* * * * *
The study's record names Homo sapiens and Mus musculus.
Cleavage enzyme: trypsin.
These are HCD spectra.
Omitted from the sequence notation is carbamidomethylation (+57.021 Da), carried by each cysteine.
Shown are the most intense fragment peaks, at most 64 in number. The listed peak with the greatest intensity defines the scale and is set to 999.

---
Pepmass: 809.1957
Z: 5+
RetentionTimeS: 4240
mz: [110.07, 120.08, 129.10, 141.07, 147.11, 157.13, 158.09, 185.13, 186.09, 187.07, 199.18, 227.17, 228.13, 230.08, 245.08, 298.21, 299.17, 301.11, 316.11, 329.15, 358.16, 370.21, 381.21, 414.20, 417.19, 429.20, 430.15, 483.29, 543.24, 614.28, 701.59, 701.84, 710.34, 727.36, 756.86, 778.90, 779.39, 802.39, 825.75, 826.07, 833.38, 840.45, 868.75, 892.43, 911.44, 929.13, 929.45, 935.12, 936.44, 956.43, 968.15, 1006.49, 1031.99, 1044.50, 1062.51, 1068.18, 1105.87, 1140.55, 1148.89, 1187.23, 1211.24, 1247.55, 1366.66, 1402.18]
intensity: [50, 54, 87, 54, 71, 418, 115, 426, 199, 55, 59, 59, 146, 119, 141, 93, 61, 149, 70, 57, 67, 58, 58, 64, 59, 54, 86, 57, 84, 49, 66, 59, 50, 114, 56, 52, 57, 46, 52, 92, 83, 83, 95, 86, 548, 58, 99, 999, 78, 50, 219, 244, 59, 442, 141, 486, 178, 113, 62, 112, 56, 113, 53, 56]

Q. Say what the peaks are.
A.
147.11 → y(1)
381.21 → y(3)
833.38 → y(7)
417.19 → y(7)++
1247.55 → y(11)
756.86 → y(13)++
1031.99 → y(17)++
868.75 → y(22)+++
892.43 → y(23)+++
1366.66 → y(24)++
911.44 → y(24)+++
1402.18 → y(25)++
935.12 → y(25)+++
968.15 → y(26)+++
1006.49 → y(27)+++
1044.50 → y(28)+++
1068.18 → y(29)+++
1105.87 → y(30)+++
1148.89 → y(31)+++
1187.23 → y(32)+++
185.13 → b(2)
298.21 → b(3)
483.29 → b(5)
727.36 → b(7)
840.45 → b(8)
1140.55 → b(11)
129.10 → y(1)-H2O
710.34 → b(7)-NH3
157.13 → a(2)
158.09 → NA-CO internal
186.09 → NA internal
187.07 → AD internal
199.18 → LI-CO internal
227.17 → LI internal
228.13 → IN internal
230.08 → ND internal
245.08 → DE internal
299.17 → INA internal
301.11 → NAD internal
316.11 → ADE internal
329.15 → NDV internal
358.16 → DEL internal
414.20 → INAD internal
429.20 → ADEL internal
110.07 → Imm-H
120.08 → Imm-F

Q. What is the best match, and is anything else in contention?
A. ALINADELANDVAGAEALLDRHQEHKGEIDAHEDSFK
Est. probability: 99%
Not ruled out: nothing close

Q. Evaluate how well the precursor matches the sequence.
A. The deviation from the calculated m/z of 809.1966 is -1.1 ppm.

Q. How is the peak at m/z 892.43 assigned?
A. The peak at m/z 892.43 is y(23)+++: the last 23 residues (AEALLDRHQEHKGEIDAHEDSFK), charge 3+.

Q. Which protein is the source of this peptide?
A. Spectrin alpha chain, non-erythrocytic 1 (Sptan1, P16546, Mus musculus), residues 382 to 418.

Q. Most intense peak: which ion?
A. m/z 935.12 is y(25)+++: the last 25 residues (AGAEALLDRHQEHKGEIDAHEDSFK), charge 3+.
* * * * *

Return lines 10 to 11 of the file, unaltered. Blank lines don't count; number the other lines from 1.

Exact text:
mz: [110.07, 120.08, 129.10, 141.07, 147.11, 157.13, 158.09, 185.13, 186.09, 187.07, 199.18, 227.17, 228.13, 230.08, 245.08, 298.21, 299.17, 301.11, 316.11, 329.15, 358.16, 370.21, 381.21, 414.20, 417.19, 429.20, 430.15, 483.29, 543.24, 614.28, 701.59, 701.84, 710.34, 727.36, 756.86, 778.90, 779.39, 802.39, 825.75, 826.07, 833.38, 840.45, 868.75, 892.43, 911.44, 929.13, 929.45, 935.12, 936.44, 956.43, 968.15, 1006.49, 1031.99, 1044.50, 1062.51, 1068.18, 1105.87, 1140.55, 1148.89, 1187.23, 1211.24, 1247.55, 1366.66, 1402.18]
intensity: [50, 54, 87, 54, 71, 418, 115, 426, 199, 55, 59, 59, 146, 119, 141, 93, 61, 149, 70, 57, 67, 58, 58, 64, 59, 54, 86, 57, 84, 49, 66, 59, 50, 114, 56, 52, 57, 46, 52, 92, 83, 83, 95, 86, 548, 58, 99, 999, 78, 50, 219, 244, 59, 442, 141, 486, 178, 113, 62, 112, 56, 113, 53, 56]